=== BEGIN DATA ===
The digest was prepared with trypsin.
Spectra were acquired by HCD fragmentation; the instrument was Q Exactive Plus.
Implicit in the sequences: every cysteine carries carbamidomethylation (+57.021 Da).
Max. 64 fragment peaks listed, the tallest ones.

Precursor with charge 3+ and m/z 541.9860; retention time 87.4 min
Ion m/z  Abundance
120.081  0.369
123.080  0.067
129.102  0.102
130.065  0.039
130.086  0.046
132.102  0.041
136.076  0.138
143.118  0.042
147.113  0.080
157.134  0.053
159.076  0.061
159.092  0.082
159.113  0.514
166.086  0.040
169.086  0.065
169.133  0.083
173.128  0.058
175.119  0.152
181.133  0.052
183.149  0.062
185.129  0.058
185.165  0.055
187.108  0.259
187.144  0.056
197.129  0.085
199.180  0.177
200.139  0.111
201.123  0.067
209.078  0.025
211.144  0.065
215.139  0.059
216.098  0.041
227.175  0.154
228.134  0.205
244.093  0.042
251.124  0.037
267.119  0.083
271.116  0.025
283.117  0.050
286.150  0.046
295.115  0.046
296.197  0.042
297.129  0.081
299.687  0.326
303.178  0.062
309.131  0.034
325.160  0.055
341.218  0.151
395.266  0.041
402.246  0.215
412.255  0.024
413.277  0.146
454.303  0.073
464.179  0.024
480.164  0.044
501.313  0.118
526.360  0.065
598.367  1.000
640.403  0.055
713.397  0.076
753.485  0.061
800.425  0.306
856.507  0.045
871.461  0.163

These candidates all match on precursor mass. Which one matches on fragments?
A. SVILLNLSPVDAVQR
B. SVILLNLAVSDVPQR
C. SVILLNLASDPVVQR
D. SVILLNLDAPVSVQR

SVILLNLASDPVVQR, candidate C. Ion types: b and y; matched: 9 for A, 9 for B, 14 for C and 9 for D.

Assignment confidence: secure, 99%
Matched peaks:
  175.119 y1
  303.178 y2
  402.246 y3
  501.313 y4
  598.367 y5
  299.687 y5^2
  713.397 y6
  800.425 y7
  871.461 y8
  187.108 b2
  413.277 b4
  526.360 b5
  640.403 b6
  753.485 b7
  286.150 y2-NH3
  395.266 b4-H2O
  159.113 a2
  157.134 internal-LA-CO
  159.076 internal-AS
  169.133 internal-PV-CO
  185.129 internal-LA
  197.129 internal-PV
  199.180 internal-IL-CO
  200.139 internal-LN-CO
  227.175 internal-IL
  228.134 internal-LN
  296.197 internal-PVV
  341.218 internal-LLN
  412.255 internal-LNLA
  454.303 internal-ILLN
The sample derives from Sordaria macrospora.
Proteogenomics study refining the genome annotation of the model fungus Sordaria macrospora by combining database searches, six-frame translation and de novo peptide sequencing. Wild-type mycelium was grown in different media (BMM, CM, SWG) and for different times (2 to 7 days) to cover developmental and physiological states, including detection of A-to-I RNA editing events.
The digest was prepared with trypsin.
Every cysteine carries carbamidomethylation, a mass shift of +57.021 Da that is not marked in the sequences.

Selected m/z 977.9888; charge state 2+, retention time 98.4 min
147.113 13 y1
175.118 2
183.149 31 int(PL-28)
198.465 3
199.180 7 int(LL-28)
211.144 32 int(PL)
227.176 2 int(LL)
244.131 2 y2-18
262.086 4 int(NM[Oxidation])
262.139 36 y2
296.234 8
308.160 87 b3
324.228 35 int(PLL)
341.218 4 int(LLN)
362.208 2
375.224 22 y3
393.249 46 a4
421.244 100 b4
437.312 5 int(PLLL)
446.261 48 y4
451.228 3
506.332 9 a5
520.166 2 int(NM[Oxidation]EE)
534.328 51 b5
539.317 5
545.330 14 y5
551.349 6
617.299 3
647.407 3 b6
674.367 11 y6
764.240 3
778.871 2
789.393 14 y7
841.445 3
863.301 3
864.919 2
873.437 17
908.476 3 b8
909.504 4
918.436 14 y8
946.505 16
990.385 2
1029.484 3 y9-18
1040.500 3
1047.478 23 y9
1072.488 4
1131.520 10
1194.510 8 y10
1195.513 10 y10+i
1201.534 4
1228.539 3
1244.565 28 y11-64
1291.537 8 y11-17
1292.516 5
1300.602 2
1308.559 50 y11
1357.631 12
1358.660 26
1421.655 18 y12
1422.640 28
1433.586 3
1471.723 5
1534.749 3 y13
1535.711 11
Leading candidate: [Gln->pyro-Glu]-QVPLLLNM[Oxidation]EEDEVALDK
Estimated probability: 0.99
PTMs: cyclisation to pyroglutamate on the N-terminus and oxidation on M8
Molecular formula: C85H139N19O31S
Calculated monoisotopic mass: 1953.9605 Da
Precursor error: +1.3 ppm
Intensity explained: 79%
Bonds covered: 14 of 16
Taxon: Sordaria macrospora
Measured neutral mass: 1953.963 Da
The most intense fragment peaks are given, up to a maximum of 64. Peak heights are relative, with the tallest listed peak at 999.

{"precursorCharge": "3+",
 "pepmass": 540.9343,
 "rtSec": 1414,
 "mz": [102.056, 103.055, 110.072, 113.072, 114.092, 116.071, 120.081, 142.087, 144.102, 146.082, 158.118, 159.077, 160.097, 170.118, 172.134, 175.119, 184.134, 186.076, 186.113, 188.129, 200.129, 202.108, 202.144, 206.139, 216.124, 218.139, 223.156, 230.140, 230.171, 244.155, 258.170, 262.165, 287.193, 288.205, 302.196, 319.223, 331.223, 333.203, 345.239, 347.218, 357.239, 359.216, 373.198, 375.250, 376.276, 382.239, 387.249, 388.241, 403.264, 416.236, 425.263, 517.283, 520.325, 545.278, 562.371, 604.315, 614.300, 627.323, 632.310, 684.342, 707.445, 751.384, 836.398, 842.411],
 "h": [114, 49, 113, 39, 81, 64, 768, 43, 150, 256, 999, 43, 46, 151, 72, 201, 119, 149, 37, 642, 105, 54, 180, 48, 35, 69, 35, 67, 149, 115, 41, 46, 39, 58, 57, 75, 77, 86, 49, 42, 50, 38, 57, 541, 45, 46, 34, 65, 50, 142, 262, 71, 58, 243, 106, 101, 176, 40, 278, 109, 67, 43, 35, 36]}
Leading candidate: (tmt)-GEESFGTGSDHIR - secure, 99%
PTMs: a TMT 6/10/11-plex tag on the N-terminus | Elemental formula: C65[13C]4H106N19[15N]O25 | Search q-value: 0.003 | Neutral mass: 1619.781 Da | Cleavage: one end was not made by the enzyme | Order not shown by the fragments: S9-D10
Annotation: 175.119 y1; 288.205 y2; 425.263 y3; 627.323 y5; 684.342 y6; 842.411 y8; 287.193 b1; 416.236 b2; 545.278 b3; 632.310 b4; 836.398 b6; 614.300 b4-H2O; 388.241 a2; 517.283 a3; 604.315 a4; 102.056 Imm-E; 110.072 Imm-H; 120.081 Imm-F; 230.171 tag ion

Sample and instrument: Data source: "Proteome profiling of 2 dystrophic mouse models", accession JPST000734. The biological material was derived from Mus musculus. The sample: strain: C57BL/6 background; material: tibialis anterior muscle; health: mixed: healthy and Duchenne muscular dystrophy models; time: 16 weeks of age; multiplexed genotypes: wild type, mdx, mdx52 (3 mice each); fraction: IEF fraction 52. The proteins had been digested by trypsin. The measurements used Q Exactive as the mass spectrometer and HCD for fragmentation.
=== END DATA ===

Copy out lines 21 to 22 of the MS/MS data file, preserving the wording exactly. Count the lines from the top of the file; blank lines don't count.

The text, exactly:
169.086  0.065
169.133  0.083